When this function is not supplied, the default implementation is as follows:


The options object, if specified, contains options for modifying the behavior of connect(). connect() is a special implementation of connectAdvanced(), it accepts most of the options available to connectAdvanced() with some additional options.

You can refer to this documentation to see all the options available to connect() and how they can modify its behavior.

React Redux Connect — How to use connect()

Setting the store

Before converting a regular React component to a container component using connect(), you have to specify the Redux store the component will be connected to.

Assume that you have a container component named NewComment for adding a new
comment to a post and also showing a button to submit the comment. The component might look like the following code snippet:

For you to actually use this component in your application, you will have to specify the Redux store the component must be connected to, otherwise, you will get an error.

This can be done in two ways:

1. Set the store prop on the container component

The first way is to specify the Redux store on the component by passing a reference to the Redux store as the value of the store prop of the component:

2. Set the store prop on a <Provider> component

If you wish to set the Redux store once for your application, then this is the way to go. This is usually the case for apps that use only one Redux store.

react-redux provides a <Provider> component which can be used to wrap the root application component. It accepts a store prop which expects a reference to the Redux store you want to use for your application. The store is passed down to container components down the app’s hierarchy using React’s context mechanism:

Accessing ownProps

As stated earlier, the mapStateToProps and mapDispatchToProps functions passed to connect() can be declared with the ownProps of the component as the second

However, there is a caveat. If the number of mandatory parameters of the declared function is less than 2, then ownProps will never be passed. But if the function is declared with no mandatory parameters or at least 2 parameters, then ownProps is passed.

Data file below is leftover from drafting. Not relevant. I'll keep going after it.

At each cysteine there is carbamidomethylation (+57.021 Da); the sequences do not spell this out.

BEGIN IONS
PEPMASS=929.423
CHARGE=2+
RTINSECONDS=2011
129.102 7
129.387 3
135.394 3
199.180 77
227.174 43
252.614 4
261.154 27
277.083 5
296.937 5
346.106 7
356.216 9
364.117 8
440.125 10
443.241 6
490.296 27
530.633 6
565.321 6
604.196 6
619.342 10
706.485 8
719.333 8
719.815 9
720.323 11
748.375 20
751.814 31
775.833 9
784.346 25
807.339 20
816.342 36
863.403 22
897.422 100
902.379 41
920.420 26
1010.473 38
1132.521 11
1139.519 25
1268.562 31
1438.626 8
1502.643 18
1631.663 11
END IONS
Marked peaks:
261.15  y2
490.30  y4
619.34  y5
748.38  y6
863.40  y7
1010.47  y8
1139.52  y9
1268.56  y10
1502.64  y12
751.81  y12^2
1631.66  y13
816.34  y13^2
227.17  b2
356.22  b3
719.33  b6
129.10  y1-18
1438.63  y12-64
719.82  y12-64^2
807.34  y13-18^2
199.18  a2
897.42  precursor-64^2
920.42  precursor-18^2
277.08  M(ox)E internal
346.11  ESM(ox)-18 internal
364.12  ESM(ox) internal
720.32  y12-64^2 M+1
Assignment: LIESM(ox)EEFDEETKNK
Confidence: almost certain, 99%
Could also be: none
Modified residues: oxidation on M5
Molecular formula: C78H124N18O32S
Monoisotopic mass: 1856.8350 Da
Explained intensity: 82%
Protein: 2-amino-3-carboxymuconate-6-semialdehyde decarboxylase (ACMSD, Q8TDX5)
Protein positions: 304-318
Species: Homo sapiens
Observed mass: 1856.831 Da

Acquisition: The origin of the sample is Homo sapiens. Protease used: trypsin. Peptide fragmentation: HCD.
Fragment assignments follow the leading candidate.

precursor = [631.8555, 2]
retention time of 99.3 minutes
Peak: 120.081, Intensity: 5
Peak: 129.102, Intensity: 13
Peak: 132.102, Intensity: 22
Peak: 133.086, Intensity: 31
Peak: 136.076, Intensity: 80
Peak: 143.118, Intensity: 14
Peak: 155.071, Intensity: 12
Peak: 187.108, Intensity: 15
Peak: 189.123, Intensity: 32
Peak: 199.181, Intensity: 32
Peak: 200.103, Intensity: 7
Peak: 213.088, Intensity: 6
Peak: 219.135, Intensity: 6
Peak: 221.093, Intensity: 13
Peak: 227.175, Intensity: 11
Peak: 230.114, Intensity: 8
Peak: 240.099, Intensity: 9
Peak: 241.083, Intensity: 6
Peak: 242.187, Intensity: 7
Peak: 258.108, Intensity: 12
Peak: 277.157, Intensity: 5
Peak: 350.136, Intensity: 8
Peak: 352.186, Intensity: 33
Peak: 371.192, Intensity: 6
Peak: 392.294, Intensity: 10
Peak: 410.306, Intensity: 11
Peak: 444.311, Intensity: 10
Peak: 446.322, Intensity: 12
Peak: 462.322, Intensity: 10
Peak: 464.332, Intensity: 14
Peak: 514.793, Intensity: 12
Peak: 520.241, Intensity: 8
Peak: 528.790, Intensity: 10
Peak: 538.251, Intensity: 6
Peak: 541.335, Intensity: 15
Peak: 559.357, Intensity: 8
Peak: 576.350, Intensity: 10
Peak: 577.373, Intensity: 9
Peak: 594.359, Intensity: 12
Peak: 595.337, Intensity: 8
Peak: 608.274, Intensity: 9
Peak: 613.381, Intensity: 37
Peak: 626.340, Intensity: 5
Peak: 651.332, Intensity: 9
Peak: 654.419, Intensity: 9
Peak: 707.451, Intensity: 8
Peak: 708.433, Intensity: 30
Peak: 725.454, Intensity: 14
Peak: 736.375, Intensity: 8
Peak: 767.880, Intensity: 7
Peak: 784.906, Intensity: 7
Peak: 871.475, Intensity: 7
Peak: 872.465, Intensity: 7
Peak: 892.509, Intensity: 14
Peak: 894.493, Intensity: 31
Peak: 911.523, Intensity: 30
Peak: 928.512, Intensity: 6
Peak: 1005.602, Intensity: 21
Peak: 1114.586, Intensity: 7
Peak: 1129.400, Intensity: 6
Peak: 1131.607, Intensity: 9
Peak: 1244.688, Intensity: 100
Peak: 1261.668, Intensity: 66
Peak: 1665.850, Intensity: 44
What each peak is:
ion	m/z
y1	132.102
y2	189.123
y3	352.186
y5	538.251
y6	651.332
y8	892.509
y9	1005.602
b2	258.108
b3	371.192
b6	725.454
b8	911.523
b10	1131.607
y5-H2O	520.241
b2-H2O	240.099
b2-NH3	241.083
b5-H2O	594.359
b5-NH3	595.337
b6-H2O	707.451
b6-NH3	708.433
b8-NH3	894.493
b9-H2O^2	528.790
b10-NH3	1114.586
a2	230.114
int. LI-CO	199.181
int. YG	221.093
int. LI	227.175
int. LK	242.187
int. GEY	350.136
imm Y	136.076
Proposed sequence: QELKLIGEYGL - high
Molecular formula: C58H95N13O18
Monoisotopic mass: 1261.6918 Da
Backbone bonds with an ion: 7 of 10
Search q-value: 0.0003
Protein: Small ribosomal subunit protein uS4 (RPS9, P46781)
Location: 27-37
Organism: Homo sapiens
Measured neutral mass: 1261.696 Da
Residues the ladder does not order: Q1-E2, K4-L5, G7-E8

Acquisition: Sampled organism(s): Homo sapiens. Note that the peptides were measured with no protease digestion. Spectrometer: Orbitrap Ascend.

Here are a few scenarios:

1. Declared with no parameters

Here, ownProps is passed because the function is declared with no mandatory parameters. Hence, the following will also work in a similar fashion, using the new ES6 rest parameters syntax:

2. Declared with one parameter

Here, there is only one parameter, state. Hence, arguments[1] is undefined
because ownProps is not passed.

3. Declared with default parameter

Here, there is only one mandatory parameter, state, because the second
ownProps parameter is optional since a default value has been specified for it. Hence, since
there is only one mandatory parameter, ownProps is not passed and as a result it maps to the default value that was assigned to it—

4. Declared with two parameters

This is pretty straightforward. ownProps is passed here since the function is declared with two mandatory parameters.

React Redux Connect — Conclusion

In this guide, you have seen when and how to use the connect() API provided by the react-redux package to create container components that are connected to the Redux state.

While this guide, covers much of the anatomy of the connect() API and its usage, it did not extensively show use case examples. You can find more of these in this documentation.

Clap & Follow

If you found this article insightful, feel free to give some rounds of applause if you don’t mind.

You can also follow me on Medium (Glad Chinda) for more insightful articles you may find helpful. You can also follow me on
Twitter (@gladchinda).

Enjoy coding…

Plug: LogRocket, a DVR for web apps

LogRocket is a frontend logging tool that lets you replay problems as if they happened in your own browser. Instead of guessing why errors happen, or asking users for screenshots and log dumps, LogRocket lets you replay the session to quickly understand what went wrong. It works perfectly with any app, regardless of framework, and has plugins to log additional context from Redux, Vuex, and @ngrx/store.

In addition to logging Redux actions and state, LogRocket records console logs, JavaScript errors, stacktraces, network requests/responses with headers + bodies, browser metadata, and custom logs. It also instruments the DOM to record the HTML and CSS on the page, recreating pixel-perfect videos of even the most complex single page apps.

Try it for free.

Glad Chinda Full-stack web developer learning new hacks one day at a time. Web technology enthusiast. Hacking stuffs @theflutterwave.

Leave a Reply